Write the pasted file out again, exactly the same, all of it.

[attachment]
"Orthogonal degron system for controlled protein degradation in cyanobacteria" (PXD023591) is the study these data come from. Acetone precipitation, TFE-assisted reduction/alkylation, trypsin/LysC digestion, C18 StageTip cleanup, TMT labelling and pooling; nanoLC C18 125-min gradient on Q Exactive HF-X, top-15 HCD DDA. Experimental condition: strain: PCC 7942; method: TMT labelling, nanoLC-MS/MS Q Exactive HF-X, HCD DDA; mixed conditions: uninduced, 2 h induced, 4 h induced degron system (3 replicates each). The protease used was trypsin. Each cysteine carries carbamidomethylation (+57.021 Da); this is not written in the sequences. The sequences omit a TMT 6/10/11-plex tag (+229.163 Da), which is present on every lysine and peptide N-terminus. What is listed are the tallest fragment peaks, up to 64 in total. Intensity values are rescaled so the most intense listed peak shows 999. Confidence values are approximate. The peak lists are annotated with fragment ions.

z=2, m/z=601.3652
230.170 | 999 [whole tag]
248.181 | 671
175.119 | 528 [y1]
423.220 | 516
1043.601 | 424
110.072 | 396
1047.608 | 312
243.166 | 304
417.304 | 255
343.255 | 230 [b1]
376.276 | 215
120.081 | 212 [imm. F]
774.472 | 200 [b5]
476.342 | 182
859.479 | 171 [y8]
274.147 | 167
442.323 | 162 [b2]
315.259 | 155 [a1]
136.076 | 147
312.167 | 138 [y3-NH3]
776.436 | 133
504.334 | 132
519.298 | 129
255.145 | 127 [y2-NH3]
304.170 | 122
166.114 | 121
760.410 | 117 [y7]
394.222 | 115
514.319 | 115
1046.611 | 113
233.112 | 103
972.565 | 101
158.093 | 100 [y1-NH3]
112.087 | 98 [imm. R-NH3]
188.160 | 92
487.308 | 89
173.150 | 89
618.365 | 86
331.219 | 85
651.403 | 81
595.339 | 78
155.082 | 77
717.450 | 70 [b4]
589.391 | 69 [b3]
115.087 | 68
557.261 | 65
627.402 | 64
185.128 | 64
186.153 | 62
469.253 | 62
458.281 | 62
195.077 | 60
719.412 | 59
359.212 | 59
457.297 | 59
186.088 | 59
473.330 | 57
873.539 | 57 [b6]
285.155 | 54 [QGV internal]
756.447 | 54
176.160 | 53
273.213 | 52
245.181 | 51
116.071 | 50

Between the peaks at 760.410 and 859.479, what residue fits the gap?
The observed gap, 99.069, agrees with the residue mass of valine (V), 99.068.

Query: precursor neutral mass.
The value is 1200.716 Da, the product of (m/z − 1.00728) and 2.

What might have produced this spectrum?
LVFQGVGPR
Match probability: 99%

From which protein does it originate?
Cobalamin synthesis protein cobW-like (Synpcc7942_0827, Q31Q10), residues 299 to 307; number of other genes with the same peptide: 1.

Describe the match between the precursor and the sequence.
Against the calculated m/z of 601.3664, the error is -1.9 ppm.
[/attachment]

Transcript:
"Orthogonal degron system for controlled protein degradation in cyanobacteria" (PXD023591) is the study these data come from. Acetone precipitation, TFE-assisted reduction/alkylation, trypsin/LysC digestion, C18 StageTip cleanup, TMT labelling and pooling; nanoLC C18 125-min gradient on Q Exactive HF-X, top-15 HCD DDA. Experimental condition: strain: PCC 7942; method: TMT labelling, nanoLC-MS/MS Q Exactive HF-X, HCD DDA; mixed conditions: uninduced, 2 h induced, 4 h induced degron system (3 replicates each). The protease used was trypsin. Each cysteine carries carbamidomethylation (+57.021 Da); this is not written in the sequences. The sequences omit a TMT 6/10/11-plex tag (+229.163 Da), which is present on every lysine and peptide N-terminus. What is listed are the tallest fragment peaks, up to 64 in total. Intensity values are rescaled so the most intense listed peak shows 999. Confidence values are approximate. The peak lists are annotated with fragment ions.

z=2, m/z=601.3652
230.170 | 999 [whole tag]
248.181 | 671
175.119 | 528 [y1]
423.220 | 516
1043.601 | 424
110.072 | 396
1047.608 | 312
243.166 | 304
417.304 | 255
343.255 | 230 [b1]
376.276 | 215
120.081 | 212 [imm. F]
774.472 | 200 [b5]
476.342 | 182
859.479 | 171 [y8]
274.147 | 167
442.323 | 162 [b2]
315.259 | 155 [a1]
136.076 | 147
312.167 | 138 [y3-NH3]
776.436 | 133
504.334 | 132
519.298 | 129
255.145 | 127 [y2-NH3]
304.170 | 122
166.114 | 121
760.410 | 117 [y7]
394.222 | 115
514.319 | 115
1046.611 | 113
233.112 | 103
972.565 | 101
158.093 | 100 [y1-NH3]
112.087 | 98 [imm. R-NH3]
188.160 | 92
487.308 | 89
173.150 | 89
618.365 | 86
331.219 | 85
651.403 | 81
595.339 | 78
155.082 | 77
717.450 | 70 [b4]
589.391 | 69 [b3]
115.087 | 68
557.261 | 65
627.402 | 64
185.128 | 64
186.153 | 62
469.253 | 62
458.281 | 62
195.077 | 60
719.412 | 59
359.212 | 59
457.297 | 59
186.088 | 59
473.330 | 57
873.539 | 57 [b6]
285.155 | 54 [QGV internal]
756.447 | 54
176.160 | 53
273.213 | 52
245.181 | 51
116.071 | 50

Between the peaks at 760.410 and 859.479, what residue fits the gap?
The observed gap, 99.069, agrees with the residue mass of valine (V), 99.068.

Query: precursor neutral mass.
The value is 1200.716 Da, the product of (m/z − 1.00728) and 2.

What might have produced this spectrum?
LVFQGVGPR
Match probability: 99%

From which protein does it originate?
Cobalamin synthesis protein cobW-like (Synpcc7942_0827, Q31Q10), residues 299 to 307; number of other genes with the same peptide: 1.

Describe the match between the precursor and the sequence.
Against the calculated m/z of 601.3664, the error is -1.9 ppm.